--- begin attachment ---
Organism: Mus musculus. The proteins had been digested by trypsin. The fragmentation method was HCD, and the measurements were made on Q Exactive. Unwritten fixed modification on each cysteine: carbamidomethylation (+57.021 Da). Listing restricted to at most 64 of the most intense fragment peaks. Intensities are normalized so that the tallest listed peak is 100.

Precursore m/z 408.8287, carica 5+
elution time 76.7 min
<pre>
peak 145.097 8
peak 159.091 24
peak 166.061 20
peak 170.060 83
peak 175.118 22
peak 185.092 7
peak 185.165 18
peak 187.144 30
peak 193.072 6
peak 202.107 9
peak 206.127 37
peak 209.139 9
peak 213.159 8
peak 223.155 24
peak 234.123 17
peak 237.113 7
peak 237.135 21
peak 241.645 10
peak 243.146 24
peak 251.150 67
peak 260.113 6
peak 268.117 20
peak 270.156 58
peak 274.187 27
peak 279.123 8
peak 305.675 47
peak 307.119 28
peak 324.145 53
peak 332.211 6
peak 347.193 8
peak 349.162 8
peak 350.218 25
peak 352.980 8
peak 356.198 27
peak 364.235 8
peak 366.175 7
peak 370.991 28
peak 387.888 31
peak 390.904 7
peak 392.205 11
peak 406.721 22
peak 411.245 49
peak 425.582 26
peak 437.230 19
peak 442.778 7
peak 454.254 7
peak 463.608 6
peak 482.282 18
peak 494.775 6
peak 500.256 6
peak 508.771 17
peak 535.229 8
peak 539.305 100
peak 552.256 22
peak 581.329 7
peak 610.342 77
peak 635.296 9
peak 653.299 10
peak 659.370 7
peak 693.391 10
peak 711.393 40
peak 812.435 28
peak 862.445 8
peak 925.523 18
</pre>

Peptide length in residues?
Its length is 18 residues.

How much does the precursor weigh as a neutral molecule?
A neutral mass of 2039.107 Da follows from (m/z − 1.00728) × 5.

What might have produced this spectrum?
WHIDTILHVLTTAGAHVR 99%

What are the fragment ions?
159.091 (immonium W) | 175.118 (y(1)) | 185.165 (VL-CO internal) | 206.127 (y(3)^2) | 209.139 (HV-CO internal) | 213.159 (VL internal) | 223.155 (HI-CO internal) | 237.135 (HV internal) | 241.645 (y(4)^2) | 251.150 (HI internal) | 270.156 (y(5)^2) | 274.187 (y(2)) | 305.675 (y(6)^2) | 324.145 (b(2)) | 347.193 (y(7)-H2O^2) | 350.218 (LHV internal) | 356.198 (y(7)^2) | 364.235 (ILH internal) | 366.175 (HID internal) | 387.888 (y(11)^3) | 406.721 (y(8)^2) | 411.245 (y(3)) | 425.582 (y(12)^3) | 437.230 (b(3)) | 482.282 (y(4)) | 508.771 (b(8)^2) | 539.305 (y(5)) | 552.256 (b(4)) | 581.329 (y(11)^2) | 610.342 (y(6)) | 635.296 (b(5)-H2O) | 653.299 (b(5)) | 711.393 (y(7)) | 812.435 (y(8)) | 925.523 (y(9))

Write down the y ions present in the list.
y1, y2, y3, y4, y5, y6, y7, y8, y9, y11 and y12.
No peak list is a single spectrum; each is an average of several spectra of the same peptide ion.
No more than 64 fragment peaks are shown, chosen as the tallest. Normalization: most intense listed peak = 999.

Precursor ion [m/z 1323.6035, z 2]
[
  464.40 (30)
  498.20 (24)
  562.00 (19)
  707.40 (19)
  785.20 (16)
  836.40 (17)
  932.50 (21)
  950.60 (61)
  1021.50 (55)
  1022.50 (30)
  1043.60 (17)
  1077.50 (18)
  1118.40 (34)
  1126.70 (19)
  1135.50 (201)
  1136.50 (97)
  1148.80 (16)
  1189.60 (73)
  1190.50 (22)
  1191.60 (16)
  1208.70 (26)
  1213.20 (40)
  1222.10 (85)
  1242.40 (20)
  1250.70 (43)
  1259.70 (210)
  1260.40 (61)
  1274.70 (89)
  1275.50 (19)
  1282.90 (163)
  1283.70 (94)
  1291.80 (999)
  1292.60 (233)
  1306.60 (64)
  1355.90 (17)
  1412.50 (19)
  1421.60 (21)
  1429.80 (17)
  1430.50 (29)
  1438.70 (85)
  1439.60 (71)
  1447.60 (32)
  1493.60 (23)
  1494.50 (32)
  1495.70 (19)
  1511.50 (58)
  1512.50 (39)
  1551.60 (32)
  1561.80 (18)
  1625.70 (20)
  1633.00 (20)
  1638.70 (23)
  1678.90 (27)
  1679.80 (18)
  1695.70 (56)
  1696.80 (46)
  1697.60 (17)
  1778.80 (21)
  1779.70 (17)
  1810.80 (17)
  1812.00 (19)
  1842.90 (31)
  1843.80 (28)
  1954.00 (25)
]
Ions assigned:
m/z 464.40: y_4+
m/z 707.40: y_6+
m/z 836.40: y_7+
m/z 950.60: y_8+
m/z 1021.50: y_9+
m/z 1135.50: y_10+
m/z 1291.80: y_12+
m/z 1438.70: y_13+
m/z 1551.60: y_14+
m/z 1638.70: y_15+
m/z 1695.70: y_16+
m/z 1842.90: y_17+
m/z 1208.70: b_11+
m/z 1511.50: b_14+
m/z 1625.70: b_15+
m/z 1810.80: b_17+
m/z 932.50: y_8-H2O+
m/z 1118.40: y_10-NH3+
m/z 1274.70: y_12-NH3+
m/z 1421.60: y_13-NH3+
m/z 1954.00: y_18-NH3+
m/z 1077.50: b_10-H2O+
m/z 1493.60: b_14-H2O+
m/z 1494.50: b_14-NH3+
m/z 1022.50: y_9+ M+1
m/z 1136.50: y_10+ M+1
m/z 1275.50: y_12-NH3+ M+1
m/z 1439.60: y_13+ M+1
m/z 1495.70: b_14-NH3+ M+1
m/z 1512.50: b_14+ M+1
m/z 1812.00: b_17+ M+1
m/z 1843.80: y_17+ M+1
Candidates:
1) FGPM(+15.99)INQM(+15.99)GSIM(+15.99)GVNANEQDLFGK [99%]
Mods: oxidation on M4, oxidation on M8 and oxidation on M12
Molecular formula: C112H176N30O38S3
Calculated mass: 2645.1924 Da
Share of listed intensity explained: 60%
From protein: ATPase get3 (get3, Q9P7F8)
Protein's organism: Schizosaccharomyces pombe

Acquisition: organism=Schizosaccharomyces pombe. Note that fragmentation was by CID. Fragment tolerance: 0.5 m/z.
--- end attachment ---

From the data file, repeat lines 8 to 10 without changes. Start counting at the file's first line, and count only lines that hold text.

peak 170.060 83
peak 175.118 22
peak 185.092 7